According to Sabel, the legal scholar, the Palestinians’ move is not much more than a symbolic act ostensibly intended to make them feel good about themselves. “They just joined treaties and there’s not much significance to this. Because Israel is in any case bound by the Fourth Geneva Convention and by the Human Rights Conventions, and it makes no difference whether ‘Palestine’ is a member or not.”

It is worthwhile noticing that the Palestinians refrained from joining any international organizations, Sabel said. “The reason is because the US cut off funding to any UN organization that would accept Palestine as a member at the moment, which is what they did at UNESCO, and UNESCO hurts,” he told The Times of Israel.

In 2011, UNESCO — the United Nations Educational, Scientific and Cultural Organization — admitted “Palestine” as a full member.

It is also noteworthy that Abbas refrained from asking for membership in the International Criminal Court, where the Palestinians could theoretically sue Israeli leaders for war crimes or crimes against humanity, Sabel said. The Palestinians know that if they joined the ICC, “every Palestinian would be in the future jurisdiction of the court, which I doubt whether they’re eager to do,” Sabel said. “Because it would mean that the Hamas, for instance, and the whole population of Gaza, would be subject to the jurisdiction of the court if they commit a war crime in the future.”

However, Bassem Khoury, a former Palestinian minister of national economy, on Wednesday claimed that joining the ICC “may just be a matter of time.”

Palestinian leaders have repeatedly threatened to apply for membership in 63 international organizations, treaties, conventions if the peace process with Israel does not advance.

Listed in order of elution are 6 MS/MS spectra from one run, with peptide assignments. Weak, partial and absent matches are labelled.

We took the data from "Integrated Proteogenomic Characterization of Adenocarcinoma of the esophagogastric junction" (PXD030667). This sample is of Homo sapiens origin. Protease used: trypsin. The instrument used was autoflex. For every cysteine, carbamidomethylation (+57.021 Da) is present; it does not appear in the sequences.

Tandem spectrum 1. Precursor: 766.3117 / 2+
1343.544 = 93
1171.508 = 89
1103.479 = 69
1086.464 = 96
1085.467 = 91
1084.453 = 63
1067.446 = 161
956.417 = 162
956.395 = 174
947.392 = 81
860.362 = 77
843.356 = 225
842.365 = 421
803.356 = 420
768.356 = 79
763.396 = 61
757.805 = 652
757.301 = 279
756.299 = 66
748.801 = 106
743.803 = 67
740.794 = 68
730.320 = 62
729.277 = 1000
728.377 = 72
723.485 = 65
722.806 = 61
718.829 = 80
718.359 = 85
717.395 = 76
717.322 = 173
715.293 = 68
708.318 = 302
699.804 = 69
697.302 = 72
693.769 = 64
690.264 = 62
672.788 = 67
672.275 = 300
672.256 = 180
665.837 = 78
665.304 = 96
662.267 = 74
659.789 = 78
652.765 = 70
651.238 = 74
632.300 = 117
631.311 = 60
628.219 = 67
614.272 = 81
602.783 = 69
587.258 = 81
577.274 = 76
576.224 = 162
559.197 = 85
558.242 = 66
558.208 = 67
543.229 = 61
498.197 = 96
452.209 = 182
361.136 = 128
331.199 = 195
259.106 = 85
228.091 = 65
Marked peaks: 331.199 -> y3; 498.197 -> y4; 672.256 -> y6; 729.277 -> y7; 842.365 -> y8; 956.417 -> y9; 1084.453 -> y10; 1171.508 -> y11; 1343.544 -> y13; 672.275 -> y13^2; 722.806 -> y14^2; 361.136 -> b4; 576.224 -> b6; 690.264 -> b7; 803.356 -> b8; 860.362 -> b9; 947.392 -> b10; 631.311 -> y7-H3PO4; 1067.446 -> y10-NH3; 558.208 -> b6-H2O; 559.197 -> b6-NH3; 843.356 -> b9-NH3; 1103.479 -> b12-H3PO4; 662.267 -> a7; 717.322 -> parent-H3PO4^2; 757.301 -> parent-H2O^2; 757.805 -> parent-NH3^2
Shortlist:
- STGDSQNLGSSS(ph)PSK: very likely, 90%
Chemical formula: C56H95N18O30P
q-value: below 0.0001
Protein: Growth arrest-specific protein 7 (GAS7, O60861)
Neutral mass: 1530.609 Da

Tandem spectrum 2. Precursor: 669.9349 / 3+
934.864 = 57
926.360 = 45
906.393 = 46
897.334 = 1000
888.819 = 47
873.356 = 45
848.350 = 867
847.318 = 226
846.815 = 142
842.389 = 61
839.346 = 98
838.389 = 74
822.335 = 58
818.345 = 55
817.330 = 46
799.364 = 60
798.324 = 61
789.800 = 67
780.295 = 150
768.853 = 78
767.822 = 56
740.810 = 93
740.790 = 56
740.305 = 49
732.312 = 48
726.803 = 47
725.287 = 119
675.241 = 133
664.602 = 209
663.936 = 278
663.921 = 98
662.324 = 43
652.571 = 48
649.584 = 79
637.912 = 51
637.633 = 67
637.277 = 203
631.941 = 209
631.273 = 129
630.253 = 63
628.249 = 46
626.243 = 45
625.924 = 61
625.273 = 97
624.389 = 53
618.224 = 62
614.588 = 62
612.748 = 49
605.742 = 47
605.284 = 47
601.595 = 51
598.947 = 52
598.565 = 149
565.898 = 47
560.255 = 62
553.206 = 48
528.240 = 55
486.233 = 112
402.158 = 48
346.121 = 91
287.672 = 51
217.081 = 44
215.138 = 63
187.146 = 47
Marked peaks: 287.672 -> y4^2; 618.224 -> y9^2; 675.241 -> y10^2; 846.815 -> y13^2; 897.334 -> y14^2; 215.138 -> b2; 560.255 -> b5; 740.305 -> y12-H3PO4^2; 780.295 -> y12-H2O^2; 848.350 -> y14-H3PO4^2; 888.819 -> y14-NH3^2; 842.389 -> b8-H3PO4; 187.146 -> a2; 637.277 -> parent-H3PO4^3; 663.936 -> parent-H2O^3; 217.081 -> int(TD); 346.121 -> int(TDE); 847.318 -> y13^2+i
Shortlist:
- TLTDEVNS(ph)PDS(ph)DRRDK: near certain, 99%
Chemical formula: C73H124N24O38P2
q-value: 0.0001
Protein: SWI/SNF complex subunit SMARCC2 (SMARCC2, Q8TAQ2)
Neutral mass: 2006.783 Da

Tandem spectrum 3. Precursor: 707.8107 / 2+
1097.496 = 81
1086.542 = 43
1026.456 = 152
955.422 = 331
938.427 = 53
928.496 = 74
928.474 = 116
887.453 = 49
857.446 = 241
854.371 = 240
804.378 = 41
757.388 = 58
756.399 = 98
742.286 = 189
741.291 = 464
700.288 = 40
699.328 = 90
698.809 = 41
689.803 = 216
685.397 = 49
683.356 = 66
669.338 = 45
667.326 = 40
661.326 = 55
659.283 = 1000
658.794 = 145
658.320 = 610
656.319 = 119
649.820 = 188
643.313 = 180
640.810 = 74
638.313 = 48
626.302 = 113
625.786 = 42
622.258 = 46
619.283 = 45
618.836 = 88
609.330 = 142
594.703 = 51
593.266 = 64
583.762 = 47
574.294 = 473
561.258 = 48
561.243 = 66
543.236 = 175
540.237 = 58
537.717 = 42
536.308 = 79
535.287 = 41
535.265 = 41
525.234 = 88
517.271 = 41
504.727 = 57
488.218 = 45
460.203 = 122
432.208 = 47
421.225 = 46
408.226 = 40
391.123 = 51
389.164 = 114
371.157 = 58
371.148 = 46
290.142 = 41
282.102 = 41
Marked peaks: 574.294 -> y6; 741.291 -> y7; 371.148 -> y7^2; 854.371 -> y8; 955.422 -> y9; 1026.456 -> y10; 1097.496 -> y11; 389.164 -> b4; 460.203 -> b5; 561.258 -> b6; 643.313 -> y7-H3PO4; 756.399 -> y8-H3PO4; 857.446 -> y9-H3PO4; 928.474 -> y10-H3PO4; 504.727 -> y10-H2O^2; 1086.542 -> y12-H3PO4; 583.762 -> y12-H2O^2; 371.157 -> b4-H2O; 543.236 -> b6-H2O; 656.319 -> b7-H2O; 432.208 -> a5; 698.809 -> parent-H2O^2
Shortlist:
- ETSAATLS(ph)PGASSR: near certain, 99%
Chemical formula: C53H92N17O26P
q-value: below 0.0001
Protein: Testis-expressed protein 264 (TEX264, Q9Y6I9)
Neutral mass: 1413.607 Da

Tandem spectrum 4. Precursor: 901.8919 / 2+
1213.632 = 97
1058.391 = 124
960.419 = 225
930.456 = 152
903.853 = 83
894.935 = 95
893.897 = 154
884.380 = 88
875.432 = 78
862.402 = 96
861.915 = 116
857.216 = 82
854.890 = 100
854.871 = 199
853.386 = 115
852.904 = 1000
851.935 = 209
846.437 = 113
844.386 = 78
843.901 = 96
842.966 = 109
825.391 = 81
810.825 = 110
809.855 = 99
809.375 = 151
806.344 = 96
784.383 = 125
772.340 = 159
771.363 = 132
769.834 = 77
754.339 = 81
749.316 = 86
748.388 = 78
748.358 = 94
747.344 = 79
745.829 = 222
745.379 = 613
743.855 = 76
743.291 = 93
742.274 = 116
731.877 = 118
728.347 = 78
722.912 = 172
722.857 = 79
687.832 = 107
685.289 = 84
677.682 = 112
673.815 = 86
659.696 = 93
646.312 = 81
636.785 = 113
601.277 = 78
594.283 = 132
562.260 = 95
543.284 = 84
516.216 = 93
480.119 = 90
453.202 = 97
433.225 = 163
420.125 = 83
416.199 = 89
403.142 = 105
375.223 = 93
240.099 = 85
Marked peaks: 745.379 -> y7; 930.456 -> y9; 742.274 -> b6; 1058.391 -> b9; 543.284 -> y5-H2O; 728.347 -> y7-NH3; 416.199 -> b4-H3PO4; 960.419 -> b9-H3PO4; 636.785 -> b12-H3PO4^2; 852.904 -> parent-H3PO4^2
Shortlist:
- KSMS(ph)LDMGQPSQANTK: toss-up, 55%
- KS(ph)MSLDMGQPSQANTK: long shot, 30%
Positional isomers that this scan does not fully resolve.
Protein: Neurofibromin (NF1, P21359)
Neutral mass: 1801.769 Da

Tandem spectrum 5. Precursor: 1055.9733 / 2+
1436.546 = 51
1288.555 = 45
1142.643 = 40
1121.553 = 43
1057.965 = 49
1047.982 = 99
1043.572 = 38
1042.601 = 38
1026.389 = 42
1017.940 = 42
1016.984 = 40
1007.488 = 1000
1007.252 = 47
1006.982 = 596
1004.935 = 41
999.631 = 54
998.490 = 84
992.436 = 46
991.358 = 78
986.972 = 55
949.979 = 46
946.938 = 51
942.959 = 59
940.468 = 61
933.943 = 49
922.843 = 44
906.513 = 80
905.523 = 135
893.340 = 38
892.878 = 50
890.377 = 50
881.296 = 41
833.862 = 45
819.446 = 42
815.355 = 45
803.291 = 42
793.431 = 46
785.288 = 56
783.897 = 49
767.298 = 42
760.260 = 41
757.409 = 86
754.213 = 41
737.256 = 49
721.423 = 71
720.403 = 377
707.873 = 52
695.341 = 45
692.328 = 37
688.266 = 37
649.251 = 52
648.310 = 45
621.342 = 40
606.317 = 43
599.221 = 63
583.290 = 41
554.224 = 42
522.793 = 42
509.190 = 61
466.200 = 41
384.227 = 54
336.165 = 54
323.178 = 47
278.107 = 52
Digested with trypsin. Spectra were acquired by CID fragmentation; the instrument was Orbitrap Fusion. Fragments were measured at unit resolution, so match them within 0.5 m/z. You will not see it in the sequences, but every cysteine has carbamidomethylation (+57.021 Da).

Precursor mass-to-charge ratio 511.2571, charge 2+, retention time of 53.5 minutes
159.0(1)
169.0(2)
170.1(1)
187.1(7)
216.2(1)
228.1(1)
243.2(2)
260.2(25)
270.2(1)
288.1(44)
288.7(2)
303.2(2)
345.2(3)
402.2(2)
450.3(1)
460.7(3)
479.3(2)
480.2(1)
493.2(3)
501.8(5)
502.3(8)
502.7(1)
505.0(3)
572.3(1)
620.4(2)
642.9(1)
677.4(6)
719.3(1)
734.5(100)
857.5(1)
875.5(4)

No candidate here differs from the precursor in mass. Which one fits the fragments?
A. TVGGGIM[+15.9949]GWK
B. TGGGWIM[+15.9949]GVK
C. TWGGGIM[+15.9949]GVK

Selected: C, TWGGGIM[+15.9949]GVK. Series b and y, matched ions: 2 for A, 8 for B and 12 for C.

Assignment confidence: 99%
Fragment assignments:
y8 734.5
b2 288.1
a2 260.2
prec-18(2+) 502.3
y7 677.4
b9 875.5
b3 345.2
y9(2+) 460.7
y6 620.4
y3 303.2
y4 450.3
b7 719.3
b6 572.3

In 2009, Palestinian Justice Minister Ali Khashan asked the ICC to investigate Israel’s conduct in the West Bank and the Gaza Strip. The prosecutor’s office initially declined the request, noting that the Palestinian Authority was not a state and that consequently the court had no jurisdiction to launch an investigation into acts committed in the territories it claims. After “Palestine” attained nonmember state status at the UN in 2012, the prosecutor’s office released a brief statement saying that it “will consider the legal implications of this resolution.” It has yet to issue a new ruling on the matter.

But even if the joining the 15 treaties Abbas applied for Tuesday does not imply any real change on the ground, it does advance the international community’s readiness to recognize “Palestine” as an independent state, Israeli legal scholars said.

Recognition of “Palestine” as a state is “an ongoing process,” said Amichai Cohen, a senior lecturer of international law at Ono Academic College. “The Palestinians are currently in an interim stage,” with some states recognizing their state and others refusing to do so as long as the conflict with Israel persists. But as the Palestinians continue to sign more international treaties and conventions in the name of “Palestine,” the level of recognition increases as well, Cohen said, even if it is not yet a full-fledged state according to other criteria.

Sabel agreed that this week’s move further cements the status of “Palestine” as an independent nation. Yet Israel has no need to worry about this, he noted. “Already many organizations recognize them as a state,” he said. “It makes no difference.”